If you’ve wondered at times whether my job at the Legislature is boring, this week’s events should prove to you otherwise.
The contentious week began with a vote on HB 1260, a bill that provides for a new way for two unmarried people to specify in writing who they want their property to go to, and who they want to make health care decisions if they can’t themselves.
After two decades of working with clients on these matters, to me, this bill centered on a person’s private property rights. I supported the bill in committee and on the House floor as the individual’s right to make these decisions seems pretty fundamental to me.
But, because the legal form proposed in HB 1260 could be used by homosexual couples as well as any two unmarried people, there was a fair amount of argument about whether this bill was a way around the failed civil unions ballot initiative a couple of years ago. The bill passed and heads to the Senate for consideration.
Later that day, another controversial topic came up in the Judiciary Committee over a bill that proposes the Legislature abolish the death penalty in Colorado. Under this bill, prosecutors could no longer ask for the death penalty and, in theory, money formerly spent on death penalty cases could be used for unsolved criminal investigations. We heard eight hours of often raw, emotional committee testimony, lasting until nearly 10 p.m.
Some families of murdered victims whose killers are unknown supported the bill to get more resources for cold case investigations. A number of people supported the bill because they feel the death penalty is wrong and ineffective as a deterrent to criminals.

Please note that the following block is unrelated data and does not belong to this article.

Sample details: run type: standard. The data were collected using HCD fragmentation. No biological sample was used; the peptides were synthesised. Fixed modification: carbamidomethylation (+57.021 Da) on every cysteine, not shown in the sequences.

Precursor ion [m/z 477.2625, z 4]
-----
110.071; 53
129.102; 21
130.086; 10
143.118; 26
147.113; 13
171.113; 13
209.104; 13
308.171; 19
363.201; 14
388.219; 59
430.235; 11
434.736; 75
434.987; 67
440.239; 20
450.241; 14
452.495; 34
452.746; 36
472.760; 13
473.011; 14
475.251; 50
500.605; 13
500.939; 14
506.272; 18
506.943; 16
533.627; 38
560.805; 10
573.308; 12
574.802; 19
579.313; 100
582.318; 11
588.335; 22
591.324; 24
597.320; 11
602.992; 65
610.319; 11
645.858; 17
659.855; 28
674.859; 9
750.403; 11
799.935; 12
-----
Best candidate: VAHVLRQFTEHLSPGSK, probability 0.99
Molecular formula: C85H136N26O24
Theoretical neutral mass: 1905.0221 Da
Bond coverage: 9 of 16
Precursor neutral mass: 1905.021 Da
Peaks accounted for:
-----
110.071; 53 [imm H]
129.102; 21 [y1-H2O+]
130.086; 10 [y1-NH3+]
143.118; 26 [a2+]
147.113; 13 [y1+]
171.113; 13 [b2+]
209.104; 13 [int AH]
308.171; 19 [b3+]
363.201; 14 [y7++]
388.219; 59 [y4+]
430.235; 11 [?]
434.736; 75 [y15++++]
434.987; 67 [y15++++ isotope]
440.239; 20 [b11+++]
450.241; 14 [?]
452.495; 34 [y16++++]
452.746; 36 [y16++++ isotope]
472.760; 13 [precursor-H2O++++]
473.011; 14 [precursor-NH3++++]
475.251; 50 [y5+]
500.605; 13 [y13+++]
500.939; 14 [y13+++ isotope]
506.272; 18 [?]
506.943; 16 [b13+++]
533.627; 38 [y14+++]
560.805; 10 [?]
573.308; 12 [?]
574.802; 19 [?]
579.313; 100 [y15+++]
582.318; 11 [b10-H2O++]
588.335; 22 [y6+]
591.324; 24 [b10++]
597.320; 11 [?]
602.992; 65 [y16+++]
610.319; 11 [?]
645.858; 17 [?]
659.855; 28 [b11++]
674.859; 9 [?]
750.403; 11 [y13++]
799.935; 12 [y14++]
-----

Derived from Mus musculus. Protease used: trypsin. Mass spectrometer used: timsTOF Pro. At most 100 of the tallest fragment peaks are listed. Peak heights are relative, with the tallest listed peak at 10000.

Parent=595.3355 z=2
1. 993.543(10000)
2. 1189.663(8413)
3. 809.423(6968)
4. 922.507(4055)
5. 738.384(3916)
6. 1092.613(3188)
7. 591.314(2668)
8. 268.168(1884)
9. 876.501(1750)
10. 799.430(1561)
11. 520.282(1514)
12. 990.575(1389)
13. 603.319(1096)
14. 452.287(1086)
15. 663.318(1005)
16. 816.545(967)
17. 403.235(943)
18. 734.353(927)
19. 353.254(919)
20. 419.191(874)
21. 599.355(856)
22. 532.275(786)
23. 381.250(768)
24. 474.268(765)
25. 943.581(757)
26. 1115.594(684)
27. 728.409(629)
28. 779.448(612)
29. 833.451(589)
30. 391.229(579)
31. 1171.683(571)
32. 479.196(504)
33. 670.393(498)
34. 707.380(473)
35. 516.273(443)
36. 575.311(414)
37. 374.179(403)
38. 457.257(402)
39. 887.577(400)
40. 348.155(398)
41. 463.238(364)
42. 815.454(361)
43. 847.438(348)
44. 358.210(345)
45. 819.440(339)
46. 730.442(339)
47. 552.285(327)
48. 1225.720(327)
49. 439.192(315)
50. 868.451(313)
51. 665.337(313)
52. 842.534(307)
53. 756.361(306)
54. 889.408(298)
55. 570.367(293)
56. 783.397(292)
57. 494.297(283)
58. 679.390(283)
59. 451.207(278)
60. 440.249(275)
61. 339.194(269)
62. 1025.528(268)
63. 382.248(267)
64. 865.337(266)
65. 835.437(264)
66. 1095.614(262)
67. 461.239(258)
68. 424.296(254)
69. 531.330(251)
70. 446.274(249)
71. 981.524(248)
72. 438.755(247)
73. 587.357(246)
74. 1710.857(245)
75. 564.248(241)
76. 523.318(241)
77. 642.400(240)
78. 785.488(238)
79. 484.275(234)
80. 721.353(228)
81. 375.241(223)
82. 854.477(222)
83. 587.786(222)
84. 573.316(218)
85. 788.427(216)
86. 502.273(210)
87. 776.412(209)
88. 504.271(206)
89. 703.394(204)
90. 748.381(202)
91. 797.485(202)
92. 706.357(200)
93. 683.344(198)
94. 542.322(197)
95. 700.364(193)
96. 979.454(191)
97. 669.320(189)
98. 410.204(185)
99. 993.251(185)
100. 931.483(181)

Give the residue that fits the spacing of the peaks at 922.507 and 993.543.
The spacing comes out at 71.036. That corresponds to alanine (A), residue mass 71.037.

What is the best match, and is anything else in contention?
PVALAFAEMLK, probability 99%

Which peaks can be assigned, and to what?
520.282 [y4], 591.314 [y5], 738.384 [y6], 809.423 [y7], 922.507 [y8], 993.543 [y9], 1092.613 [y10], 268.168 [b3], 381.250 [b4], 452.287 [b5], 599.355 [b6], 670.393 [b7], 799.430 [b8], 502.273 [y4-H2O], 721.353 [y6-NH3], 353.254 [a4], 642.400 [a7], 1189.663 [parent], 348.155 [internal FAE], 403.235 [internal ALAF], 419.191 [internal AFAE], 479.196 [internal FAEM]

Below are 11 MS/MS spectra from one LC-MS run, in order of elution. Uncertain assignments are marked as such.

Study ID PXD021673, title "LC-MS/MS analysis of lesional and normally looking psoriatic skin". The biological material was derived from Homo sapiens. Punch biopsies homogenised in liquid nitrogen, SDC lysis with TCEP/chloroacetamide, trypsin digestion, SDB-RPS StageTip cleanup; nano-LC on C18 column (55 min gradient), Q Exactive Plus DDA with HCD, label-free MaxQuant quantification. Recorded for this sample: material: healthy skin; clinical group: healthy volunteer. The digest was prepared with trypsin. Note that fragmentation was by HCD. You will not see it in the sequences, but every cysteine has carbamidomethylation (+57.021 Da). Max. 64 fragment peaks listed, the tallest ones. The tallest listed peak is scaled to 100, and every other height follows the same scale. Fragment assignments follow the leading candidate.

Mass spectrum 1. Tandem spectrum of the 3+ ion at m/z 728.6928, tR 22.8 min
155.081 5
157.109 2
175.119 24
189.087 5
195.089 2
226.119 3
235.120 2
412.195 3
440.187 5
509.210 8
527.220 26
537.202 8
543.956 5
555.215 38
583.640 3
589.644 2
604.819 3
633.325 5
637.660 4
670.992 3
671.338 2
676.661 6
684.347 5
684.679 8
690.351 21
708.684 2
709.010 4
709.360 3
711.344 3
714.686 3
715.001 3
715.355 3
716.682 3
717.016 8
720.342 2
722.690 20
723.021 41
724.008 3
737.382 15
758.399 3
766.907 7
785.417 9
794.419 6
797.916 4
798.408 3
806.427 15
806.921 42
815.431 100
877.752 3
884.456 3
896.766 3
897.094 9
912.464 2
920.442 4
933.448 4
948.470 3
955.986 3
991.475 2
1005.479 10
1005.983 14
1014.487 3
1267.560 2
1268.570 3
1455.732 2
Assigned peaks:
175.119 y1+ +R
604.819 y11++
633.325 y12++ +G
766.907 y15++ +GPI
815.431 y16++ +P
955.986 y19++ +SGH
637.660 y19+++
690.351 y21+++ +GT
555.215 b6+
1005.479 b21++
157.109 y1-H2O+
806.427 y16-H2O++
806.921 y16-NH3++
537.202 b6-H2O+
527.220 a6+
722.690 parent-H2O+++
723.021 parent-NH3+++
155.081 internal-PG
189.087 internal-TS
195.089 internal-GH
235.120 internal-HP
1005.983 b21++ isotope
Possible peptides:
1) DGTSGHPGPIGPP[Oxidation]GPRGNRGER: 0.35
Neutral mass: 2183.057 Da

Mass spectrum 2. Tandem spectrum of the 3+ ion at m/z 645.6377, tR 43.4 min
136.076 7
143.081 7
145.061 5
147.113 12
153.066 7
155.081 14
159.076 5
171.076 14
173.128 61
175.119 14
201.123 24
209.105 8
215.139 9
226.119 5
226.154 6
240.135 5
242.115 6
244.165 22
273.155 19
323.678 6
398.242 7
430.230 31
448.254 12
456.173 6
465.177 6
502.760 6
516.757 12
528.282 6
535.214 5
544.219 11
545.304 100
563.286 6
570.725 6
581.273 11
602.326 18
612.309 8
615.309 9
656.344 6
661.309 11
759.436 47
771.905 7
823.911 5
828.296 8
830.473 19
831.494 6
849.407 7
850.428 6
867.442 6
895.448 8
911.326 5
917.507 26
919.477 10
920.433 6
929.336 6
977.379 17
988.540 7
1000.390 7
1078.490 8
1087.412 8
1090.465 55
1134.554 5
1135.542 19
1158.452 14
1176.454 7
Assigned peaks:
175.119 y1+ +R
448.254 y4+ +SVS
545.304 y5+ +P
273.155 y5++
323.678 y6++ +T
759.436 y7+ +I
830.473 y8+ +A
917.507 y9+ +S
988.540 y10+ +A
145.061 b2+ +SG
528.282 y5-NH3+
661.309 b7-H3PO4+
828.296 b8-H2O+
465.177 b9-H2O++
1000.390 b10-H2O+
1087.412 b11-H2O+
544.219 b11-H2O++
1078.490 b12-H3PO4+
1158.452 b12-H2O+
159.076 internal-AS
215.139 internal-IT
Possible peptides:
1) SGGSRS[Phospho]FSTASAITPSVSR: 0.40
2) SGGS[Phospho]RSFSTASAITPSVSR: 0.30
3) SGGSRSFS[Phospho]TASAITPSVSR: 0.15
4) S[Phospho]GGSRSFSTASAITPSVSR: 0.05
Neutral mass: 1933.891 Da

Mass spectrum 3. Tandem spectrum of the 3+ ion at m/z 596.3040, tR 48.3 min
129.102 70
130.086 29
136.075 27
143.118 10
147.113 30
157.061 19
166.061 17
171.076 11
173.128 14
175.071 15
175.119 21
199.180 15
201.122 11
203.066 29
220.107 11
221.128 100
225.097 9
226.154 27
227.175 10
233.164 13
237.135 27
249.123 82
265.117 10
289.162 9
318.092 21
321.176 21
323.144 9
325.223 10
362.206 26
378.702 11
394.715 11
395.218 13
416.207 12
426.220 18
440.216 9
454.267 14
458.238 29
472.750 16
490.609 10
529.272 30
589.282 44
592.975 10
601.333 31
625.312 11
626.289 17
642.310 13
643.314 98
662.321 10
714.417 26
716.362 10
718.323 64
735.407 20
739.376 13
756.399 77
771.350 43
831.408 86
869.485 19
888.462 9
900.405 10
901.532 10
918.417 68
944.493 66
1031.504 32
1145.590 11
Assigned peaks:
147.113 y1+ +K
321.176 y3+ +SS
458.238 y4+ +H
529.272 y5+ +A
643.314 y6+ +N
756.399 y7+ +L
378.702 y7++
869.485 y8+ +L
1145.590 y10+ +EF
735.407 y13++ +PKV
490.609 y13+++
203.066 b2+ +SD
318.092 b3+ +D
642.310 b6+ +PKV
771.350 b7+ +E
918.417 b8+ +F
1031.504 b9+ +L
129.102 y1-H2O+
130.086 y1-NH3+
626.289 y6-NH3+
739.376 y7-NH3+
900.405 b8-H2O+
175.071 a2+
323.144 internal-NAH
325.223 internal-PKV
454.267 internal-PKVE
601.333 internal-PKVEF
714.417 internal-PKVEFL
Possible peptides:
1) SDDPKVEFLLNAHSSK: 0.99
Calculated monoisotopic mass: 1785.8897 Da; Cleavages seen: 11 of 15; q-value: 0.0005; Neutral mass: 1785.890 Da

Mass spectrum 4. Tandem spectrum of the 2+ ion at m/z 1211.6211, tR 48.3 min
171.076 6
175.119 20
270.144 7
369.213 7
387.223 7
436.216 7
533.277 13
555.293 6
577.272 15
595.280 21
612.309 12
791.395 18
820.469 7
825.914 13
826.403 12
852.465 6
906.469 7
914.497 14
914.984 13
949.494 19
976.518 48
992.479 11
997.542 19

Among those who came to oppose the bill was Attorney General Suthers, who spoke of the implied social contract behind the death penalty. Part of the contract is that the victim’s loved ones, and society as a whole, will not take revenge into their own hands and will allow the defendant to be tried under our criminal justice system.
The state’s cold case investigation unit testified in opposition, saying that the tradeoff presented wasn’t what they needed to solve some of these longstanding cases. Sometimes it is lack of leads, evidence or willing witnesses that prevents a case from moving forward, rather than lack of money.
Victim rights advocates and a number of family members of high profile murders shared their thoughts in opposition as well. In the end, I voted “no” on the bill. I agree with the Attorney General that this matter should be left to the people of Colorado, and not the Legislature, to decide. The bill passed out of the committee.
The transportation bill raising annual vehicle registration fees by an additional $41 for most vehicles also got very heated in the debate before the vote. The money raised by these fees will be used for Colorado’s roads and bridges. While there’s no question that we need to find a long term way to fund transportation in this state, I’m not convinced that this bill is the best proposal to do that. Such a sizeable fee increase will hurt those who are on fixed and lower incomes the most. With federal money coming soon for transportation projects, I think we should have reconsidered SB 108’s impacts. I voted against the bill.
Finally, the bill package to cut over $600 million from the state’s budget was presented to us and I voted for those cuts. That wasn’t easy for me to do, but it was necessary to get to a balanced budget for this year.
Thanks to all who got in touch on these and other bills. Your input educates me on the bills’ impacts on you and helps guide my voting. My computer crashed late this week, so I’m sorry, but it may take a while to get a reply, if you asked for one.